From Medicine to Medical Engineering

Tissue Engineering

I study Medical Engineering at Queen Mary University of London (QMUL), but that’s not how I began my university career. Originally I was accepted into the university to study medicine.

Like almost every medical school applicant, I had spent most of my secondary school years knowing that I wanted to be a doctor. For me, it was a love for science and problem solving as well as a desire to help people that sparked my interest in the subject. As a result, my GCSE and A level choices (biology, chemistry, physics and maths) had all been guided towards a career in medicine. I had read the Lancet and New Scientist prior to applying, and had tried to learn as much as I could about new advancements in medical technology and patient care. Medical technology was something that particularly interested me, and which I spoke about a lot at interview.

When I started medical school I found it very interesting, and enjoyed the mixture of lecture based, problem solving and practical clinical skills teaching. However, one of the aspects of medicine that interested me the most seemed to be completely absent from the course! I felt that there was not any real emphasis on the research and development side of the field.

As the year progressed, I began to think that maybe a career in medical research or technology would be a better choice for me. I looked at other medical related courses available at the university and came across Medical Engineering – a subject I had never previously heard of – which seemed to offer everything I felt was missing from my medical course.

After speaking to some of the lecturers and tutors, and finding out more about the course. I moved to the School of Engineering and Material Science (SEMS) at the end of my first year and began studying Medical Engineering.

The mixture of modules taught are very varied, with some based in pure engineering (such as Dynamic Systems in Engineering), and others with a focus more on how engineering can be related to anatomy and biological functions (e.g. Fluid Dynamics of the Cardiovascular System). QMUL is a great place to study the subject, with research being carried out in a number of key and exciting areas, like tissue engineering, regenerative medicine and orthopaedic implant design.

As well as the course being great, SEMS has provided a lot of other support. With regular tutor meetings and the Peer Assisted Study Support (PASS) mentoring scheme, I felt completely at home when I began the course. Additionally the school provides assistance to students in finding work experience and placements. I undertook a month long internship in Singapore last summer and am currently working in London on a 1 year industrial placement, both of which were advertised by SEMS. These opportunities have not only been interesting and fun, but will improve my employability in the future.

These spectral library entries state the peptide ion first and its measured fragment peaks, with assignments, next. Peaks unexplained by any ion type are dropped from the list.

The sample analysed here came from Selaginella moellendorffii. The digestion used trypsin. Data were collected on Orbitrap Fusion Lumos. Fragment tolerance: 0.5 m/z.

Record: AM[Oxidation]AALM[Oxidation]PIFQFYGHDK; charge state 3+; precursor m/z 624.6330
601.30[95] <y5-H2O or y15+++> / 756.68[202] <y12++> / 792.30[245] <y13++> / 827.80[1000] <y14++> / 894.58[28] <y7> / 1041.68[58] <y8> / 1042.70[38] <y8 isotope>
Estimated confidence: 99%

I can honestly say that choosing to study Medical Engineering here at QMUL has been the best decision I have ever made. Not only have I found the course content fascinating, but I have had the opportunity to see world class research, met some brilliant people, and been able to get involved in an exciting and rapidly developing field.

Engineers in the Making!

As a student ambassador for SEMS (the School of Engineering and Material Science), one of the potential duties involved is assisting with school visits. Sometimes local school students will come and visit the university to gain an insight into what sort of things we do here, and get a feel for the place.

Recently, a year 12 A-level physics class came to SEMS for a tour of the Aerospace facilities, listen to a talk about engineering at university and taking part in 2 practicals on Young’s Modulus. As one of the ambassadors helping out on the day, I was overseeing one of the experiments. The class was split into 2 groups and in the morning I was with 1 group providing guidance on the experiment and chatting to them about what it was like to study engineering here. Many of the students I spoke to were interested in pursuing engineering in higher education and were full of questions. It was great speaking to them and telling them about the course I do and what they can expect from an engineering degree.

After a short lunch break and a few cakes, the 2 groups swapped and the other half of the class came to do the experiment I was overseeing. I was pleased that the 2nd group seemed just as interested and inquisitive as the 1st.

I really enjoyed the whole day and the chance to chat about engineering to people who were interested, and I hope that the visiting students enjoyed their day just as much.